- UPDATED: Retired Firefighter Dead in Westmorland House Fire
- Huntington Christmas Parade
- Marshall Athletics Ticket Office Hours Announced
- Public memorial service arrangements for Kopp announced
- Pinnacle 12 Premieres Marquee Extreme Viewer Experience Honoring McCall Legacy IMAGES
- MILITARY-INDUSTRIAL COMPLEX: Defense Dept. Contracts for Dec. 5, 2014
- REALTORS: Existing-Home Sales Lose Momentum in November as Inventory Slightly Tightens
- Complaint alleges Stockert-Sizemore Funeral Home violated the West Virginia Preneed Act and state Consumer Credit and Protection Act.
- Toy Train Party to Raise Money for Needy Children
- Council Approves KYOVA Grant Application
Egregious Corporate and Enviromental Atrocities Relate "Amazing Spider Man II" and "Godzilla"
Quick fade. "Godzilla" and ancient dinosaurs awaken due to an imbalance of nature triggered in the Philippines by nuclear generation of energy. No mentions of real life melt downs, but the fictional opening typhoon does ring symbolic bells to Fukushima. And, one character carries a watch that last ticked on 08/06/45, the date the bomb fell on Hiroshima.
Although the military spews lasers, bullets and munitions at the creatures, their original awakening came from testing nuclear weapons. Even, the cheesier "Godzilla" (and imitations from the 50s and 60s) often had radiological mutation origins. B movies of the era ("Year 2889", "Panic in Year Zero") had no budget for special effects; CGI did not exist. Day after apocalypse imagery occurred from frantic dialogue.
America had specific nations for enemies, unlike now, when any one with a deranged crusade may put together a terrorist killing people political and personal statement.
"Godzilla" has a professor predicting , but no one listens. Too much financial loss at risk. Who cares about the lives of a few people or a village?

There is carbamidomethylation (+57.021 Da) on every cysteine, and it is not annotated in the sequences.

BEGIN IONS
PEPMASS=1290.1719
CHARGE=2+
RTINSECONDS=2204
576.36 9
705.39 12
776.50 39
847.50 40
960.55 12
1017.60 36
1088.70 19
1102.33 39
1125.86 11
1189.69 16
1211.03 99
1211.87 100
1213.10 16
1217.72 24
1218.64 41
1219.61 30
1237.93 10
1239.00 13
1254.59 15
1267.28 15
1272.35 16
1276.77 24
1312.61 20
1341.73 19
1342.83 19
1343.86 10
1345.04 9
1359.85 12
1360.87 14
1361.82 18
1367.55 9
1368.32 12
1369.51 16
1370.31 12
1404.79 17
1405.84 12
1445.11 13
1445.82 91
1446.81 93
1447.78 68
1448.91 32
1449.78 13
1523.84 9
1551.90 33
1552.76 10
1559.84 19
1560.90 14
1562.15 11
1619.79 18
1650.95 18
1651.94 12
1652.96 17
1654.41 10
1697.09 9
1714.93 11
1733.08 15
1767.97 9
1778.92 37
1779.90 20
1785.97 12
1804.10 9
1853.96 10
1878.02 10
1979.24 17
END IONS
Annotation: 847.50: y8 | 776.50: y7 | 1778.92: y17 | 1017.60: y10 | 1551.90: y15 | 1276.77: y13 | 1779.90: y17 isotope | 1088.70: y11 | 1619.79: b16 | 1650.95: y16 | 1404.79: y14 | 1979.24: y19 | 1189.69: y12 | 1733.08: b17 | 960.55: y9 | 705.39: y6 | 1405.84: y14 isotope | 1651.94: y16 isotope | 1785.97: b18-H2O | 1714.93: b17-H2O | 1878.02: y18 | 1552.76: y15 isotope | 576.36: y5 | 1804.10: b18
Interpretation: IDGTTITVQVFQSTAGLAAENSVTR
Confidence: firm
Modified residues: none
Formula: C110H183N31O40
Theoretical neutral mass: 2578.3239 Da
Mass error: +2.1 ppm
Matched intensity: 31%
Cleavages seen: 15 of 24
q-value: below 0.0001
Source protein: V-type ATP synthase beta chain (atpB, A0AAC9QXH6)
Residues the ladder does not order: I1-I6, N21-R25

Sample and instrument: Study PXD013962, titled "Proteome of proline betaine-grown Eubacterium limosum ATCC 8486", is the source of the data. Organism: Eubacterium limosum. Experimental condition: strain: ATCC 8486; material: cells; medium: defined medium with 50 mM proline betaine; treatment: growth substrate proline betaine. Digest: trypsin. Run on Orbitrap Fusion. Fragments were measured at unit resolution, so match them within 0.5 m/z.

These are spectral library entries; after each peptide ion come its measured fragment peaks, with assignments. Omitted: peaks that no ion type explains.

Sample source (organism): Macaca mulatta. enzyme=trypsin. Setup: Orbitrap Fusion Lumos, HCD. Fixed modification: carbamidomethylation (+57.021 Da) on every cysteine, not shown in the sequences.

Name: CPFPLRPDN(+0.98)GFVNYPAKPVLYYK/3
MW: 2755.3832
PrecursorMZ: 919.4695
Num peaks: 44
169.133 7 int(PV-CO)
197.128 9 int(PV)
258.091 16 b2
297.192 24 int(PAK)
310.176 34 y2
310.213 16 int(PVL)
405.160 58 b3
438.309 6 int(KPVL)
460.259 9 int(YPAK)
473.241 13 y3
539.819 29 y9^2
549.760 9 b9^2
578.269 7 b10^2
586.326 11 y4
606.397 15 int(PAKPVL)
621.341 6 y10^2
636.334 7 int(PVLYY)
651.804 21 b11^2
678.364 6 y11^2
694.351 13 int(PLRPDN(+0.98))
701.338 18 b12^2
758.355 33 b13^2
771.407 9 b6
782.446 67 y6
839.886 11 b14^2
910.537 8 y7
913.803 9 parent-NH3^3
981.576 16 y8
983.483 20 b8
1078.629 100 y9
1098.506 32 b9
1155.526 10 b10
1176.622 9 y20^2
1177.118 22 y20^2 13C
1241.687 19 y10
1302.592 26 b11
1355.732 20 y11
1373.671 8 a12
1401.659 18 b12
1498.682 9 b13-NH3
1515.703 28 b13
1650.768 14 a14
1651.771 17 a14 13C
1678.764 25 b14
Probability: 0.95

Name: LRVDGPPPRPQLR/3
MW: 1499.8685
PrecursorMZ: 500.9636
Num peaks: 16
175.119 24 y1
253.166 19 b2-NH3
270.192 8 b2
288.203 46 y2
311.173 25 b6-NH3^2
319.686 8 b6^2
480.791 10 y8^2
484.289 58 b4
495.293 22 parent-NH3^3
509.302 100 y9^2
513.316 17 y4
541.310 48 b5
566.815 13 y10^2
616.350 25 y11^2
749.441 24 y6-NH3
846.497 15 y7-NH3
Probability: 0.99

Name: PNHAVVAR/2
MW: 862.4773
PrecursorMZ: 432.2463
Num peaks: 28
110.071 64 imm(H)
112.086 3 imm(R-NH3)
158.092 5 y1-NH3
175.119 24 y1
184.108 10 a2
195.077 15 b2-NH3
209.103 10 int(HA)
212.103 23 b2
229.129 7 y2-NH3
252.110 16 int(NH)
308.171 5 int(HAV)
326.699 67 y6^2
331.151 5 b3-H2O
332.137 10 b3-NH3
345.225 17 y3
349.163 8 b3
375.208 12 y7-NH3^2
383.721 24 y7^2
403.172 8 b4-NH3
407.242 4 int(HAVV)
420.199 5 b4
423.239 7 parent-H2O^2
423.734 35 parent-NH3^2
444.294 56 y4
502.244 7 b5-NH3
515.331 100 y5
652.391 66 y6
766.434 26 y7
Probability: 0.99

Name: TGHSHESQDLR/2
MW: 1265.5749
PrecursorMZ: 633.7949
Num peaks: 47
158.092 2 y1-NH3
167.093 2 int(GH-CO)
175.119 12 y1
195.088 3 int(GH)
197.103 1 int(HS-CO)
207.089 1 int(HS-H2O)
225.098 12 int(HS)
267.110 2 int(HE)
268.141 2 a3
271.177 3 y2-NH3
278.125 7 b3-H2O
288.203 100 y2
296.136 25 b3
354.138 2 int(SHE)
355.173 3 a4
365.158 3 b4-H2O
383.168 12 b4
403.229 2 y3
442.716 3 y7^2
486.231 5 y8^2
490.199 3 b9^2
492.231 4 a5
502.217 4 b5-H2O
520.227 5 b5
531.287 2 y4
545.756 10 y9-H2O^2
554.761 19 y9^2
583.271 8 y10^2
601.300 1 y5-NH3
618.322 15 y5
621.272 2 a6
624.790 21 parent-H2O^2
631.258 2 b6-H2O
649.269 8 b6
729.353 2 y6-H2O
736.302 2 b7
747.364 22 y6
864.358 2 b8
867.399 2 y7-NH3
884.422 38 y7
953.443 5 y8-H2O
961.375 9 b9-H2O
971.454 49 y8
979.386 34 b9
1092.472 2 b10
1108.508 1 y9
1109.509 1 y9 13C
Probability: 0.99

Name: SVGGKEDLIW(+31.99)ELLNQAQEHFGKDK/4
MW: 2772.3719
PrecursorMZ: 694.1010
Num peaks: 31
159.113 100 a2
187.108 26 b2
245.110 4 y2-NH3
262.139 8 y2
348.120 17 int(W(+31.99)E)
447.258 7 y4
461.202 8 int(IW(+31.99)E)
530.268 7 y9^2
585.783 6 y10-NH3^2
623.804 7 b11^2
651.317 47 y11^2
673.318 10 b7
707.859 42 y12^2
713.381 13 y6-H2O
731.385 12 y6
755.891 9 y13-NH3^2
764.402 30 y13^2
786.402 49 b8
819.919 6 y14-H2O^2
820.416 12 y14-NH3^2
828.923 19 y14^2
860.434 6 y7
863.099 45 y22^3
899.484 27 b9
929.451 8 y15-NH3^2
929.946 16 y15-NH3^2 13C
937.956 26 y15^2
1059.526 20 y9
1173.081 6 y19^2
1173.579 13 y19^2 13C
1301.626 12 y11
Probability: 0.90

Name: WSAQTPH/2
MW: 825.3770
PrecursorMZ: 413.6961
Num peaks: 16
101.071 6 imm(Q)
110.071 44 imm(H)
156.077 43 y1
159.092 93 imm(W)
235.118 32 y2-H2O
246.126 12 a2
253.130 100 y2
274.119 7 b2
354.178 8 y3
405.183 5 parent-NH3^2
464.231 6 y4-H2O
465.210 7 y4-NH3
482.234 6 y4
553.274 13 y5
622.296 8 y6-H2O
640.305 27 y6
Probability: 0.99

Hollywood has finally broken the NYC post-9/11 taboo, as "Spiderman II" has Times Square in panic. (Look for an ironic tip to competing Marvel Studios distributor Disney in one scene by Sony.) The surge is the electrical grid and a quiet, unimportant man named Max who falls victim to corporate arrogance and inadequate staffing to become "Electro."
Experimental mistakes have long been the origin for super heroes and villains. Comic writers and artists appeared to have their psychic brain hats on --- or, they were astute in foreseeing environmental ramifications of more than just nukes.
Here's a scary scenario: Let's say to save funds (the balance is already beyond deep red) corporations with a stealth nod from regulators permit the unthinkable for political expediency. By companies cutting safety hurdles they win bonuses for achieving contractual objectives in faster time and with few injuries.
Have not we been there and done that with the post World War II and Cold War compensation of energy workers toiling amongst irradiated venues without proper knowledge or protection, attempting to "salvage" a valuable mineral for reuse?
During the Cold War era the giant U.S.S.R. (and mainland China) were the bad guys who might lay waste to America by dropping multiple bombs. Now, the nation has many disillusioned countries and people blasting policies or jealous of our past successes.
Still, we're trying to save a few bucks to balance the budget. So, in this hypothetical scenario (Spielberg , you listening, the consequences are far beyond the "Super 8" railroad cars?), truck drivers pick up their unknown cargo and transport across the country's aging infrastruture. Their destination is Yucca Flats, Arizona. The "Jaws-like" close the beach warning... the stuff inside reacts to water. What happens if a driver nods off, hits a few vehicles, then turns over? First responders arrive in mass. They don't know that putting H2O on the leaking cargo will react like nitroglycerin. Wouldn't C.G.I. animators have a lucrative assignment. Who would you cast as the sleepy truck driver, as the whistle blowers with knowledge, as the fire chief, regulators and other responders?